As promised a post of eulogy
18 years is along time to love a pet. Zipper came to live with us that long ago after a long heated debate over the merits of pet ownership. It was the first real marital compromise Michael and I faced. It took some time but eventually I was standing at the pet store scooping up the tiny black and white bundle who had stepped on every furry face and arse in the cage to get to me. It immediately became clear that my pet ownership share was wrapped up in those 20 minutes at the pet store, after that everything else was Michael. He named the cat, made him a bed, took care of the litter and spoiled him rotten. In return Zipper followed him around the house, slept beside him, on him or under his side of the bed. I was the facilitator of a beautiful friendship. Eventually one cat gets lonely so we got Zipper a brother; Pepper. Pepper slept under a laundry basket for the first week because Zipper was not prepared to let another cat take over his claim. Eventually they worked things out and life became interesting. Zipper was like the older more responsible brother keeping Pepper in line with a swat or a squawk when needed. Pepper was the rebel, sneaking drinks of our rye and coke and sniffling candles. They were inseparable. They trashed, not once but twice, our family Christmas tree that first year knocking it to the floor and smashing every single ornament.
Pepper left our family early under unclear circumstances. One day the two went outside and 2 weeks later Zipper returned alone with streaks of dry blood on his fur. One can only imagine that something untoward happened to Pepper and Zipper stayed by his side comforting him in his last days. That's what I like to imagine anyway because that's how Zipper was. He would alert me to crying babies in the middle of the night, curl up with the ill in our home and stand by the emotionally distressed. When the kids were really small he would sleep on the floor outside their bedroom door while they napped. When they grew bigger he moved to their beds moving from Lula's to KJ's and eventually E-man's as their legs grew longer and the space grew shorter. Unless they were sick. When E-man had H1N1 last year that cat took up vigil on the bed and did not leave. Lula wrote about Zipper as her keeper of secrets for a school assignment that left us all damp eyed. To each of our children Zipper was fury sibling complete with the occasional spat and rivalry.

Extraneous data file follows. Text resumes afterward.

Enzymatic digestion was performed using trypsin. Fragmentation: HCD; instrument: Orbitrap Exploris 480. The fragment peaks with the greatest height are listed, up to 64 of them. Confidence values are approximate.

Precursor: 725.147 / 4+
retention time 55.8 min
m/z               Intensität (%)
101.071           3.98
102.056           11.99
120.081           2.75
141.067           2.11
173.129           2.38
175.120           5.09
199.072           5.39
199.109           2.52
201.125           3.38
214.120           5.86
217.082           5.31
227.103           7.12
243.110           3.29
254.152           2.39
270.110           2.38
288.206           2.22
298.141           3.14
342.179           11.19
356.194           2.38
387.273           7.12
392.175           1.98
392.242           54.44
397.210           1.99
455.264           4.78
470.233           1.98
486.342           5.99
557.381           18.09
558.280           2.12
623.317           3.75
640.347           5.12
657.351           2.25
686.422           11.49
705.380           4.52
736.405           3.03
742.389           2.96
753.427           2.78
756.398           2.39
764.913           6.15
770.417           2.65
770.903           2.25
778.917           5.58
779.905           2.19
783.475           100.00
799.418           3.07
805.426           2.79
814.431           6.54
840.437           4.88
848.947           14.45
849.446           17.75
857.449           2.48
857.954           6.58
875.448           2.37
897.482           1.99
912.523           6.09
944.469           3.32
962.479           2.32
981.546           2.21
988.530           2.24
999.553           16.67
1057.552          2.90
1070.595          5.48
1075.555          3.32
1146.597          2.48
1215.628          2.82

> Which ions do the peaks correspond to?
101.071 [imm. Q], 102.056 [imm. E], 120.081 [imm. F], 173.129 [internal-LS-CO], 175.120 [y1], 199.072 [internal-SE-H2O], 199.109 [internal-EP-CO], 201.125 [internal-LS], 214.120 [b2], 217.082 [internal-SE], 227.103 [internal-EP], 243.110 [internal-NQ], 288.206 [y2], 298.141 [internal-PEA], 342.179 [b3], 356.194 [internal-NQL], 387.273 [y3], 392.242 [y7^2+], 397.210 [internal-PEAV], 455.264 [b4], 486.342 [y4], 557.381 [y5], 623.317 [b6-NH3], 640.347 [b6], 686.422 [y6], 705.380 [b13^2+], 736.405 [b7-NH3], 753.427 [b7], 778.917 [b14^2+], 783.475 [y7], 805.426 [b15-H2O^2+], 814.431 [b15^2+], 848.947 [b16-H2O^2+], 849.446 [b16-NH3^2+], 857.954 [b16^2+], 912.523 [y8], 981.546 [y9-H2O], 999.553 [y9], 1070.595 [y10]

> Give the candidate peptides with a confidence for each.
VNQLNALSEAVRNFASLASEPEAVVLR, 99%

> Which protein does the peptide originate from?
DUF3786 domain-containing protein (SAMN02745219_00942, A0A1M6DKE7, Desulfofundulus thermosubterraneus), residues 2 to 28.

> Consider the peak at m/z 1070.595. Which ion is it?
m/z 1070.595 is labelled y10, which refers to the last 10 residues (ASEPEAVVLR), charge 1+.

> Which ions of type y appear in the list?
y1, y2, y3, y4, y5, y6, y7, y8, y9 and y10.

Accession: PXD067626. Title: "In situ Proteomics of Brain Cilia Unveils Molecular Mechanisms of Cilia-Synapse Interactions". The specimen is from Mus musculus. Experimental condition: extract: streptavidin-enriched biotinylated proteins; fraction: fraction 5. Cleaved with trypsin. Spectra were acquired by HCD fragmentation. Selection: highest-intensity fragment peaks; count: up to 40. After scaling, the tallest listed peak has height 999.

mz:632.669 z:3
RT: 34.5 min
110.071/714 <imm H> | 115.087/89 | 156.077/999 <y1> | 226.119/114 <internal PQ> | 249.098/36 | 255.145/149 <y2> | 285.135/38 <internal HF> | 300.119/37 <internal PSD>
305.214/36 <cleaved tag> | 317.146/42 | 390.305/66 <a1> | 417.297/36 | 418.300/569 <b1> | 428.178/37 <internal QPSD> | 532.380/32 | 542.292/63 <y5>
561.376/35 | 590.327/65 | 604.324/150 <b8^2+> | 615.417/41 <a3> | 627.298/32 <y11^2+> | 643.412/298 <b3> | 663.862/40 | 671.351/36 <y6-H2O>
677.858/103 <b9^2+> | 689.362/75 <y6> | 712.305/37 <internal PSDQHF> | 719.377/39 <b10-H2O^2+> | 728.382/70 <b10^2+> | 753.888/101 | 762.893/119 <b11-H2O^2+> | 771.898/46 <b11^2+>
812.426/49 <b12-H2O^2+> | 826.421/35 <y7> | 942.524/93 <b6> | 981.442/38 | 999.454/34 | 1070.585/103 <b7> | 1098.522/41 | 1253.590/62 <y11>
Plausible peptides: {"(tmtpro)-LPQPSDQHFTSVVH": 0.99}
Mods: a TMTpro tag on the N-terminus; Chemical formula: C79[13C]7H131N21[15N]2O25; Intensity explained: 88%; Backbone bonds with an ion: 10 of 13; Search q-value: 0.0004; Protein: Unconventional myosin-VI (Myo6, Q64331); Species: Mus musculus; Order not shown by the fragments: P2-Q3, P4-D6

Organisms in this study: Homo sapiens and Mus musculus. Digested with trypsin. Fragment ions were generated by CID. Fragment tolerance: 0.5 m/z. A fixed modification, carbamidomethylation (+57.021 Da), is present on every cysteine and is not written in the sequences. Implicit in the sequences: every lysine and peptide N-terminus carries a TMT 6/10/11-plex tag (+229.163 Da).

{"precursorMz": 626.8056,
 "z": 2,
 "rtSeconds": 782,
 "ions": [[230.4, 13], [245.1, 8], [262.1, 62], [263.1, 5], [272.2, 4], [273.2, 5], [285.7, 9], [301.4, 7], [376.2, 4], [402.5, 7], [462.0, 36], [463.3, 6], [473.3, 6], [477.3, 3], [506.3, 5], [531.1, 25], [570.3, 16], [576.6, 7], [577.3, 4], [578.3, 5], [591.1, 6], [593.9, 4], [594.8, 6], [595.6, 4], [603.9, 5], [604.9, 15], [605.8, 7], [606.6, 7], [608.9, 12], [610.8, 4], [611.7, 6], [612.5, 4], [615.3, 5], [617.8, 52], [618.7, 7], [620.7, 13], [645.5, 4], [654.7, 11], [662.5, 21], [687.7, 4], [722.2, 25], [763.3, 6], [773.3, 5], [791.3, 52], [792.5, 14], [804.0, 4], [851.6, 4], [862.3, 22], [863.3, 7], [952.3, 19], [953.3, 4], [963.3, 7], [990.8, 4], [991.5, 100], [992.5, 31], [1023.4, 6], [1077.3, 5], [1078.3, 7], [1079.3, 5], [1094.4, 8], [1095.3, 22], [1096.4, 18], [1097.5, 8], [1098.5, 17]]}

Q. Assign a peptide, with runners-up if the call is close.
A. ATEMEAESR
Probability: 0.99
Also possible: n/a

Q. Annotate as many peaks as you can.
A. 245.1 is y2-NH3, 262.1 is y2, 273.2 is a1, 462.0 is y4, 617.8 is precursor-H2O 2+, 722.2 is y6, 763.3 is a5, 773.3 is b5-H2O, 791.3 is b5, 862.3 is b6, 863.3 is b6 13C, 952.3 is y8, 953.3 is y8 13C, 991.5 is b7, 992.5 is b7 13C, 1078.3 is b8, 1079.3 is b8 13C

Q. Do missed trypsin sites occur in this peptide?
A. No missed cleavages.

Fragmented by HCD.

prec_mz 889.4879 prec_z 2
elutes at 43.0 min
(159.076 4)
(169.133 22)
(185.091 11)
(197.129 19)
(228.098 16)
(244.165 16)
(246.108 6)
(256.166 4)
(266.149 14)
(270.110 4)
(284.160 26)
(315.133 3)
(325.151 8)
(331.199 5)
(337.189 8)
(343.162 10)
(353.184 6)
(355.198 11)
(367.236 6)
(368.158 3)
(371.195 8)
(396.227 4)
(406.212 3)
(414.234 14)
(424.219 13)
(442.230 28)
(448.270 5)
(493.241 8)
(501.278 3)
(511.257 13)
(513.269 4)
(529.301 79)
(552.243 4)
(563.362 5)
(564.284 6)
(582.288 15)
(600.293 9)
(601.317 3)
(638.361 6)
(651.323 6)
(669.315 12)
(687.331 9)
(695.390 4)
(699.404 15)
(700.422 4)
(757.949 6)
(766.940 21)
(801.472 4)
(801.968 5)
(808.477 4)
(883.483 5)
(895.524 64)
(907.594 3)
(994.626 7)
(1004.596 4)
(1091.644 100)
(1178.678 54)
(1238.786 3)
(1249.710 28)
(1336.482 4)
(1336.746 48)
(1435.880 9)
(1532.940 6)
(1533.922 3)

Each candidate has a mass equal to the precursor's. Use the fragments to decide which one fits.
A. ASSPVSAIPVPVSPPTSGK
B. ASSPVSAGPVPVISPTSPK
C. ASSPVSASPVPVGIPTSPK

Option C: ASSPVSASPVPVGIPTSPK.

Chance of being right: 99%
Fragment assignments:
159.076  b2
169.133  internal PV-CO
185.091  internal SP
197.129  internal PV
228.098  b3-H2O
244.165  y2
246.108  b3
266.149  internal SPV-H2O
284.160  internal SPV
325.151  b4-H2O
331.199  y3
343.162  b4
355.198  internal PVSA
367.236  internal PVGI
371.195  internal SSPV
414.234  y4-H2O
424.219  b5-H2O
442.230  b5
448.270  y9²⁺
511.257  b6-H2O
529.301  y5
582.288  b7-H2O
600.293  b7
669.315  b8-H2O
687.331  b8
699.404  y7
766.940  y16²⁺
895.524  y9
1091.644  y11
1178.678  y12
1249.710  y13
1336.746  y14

In 18 years there are moments that stand out. The $500 health spa vacation Zipper took by faking Feline Leukemia. The spectacle our champion mouser created when he brought a mouse INTO the house and how he sat back and laughed as Michael and I tried to get rid of it. I swear he was laughing! The smell from his encounter with a skunk and so many more.
Those memories of his last days are most revealing. He was not in any pain just simply old and at the end of his nine lives. We decided to allow him the dignity of passing at home. It was painful and heart-wrenching but he deserved our strength, having been ours for so many years. In those moments when you think no one is watching I witnessed each of our children seeking him out, checking on him, comforting him with words and touch. There were so many tears. The day before he passed a tiny meow sounded from the laundry room where he had chosen for his last days. Lula went to check and found him struggling out to the hallway and towards the living room. She propped him up and guided his walk. He moved into the living room. clearly he wanted to be with his family. It was his way of saying goodbye.
They following evening he passed. As I removed his collar and wrapped him in a blanket I uttered my final words of gratitude. When E-man helped Michael prepare his grave they uttered theirs. When the girls prepare a memorial shadow box they will utter their own.
Its all about how you choose to say good bye and honour his life. It's about being grateful for what he brought to ours.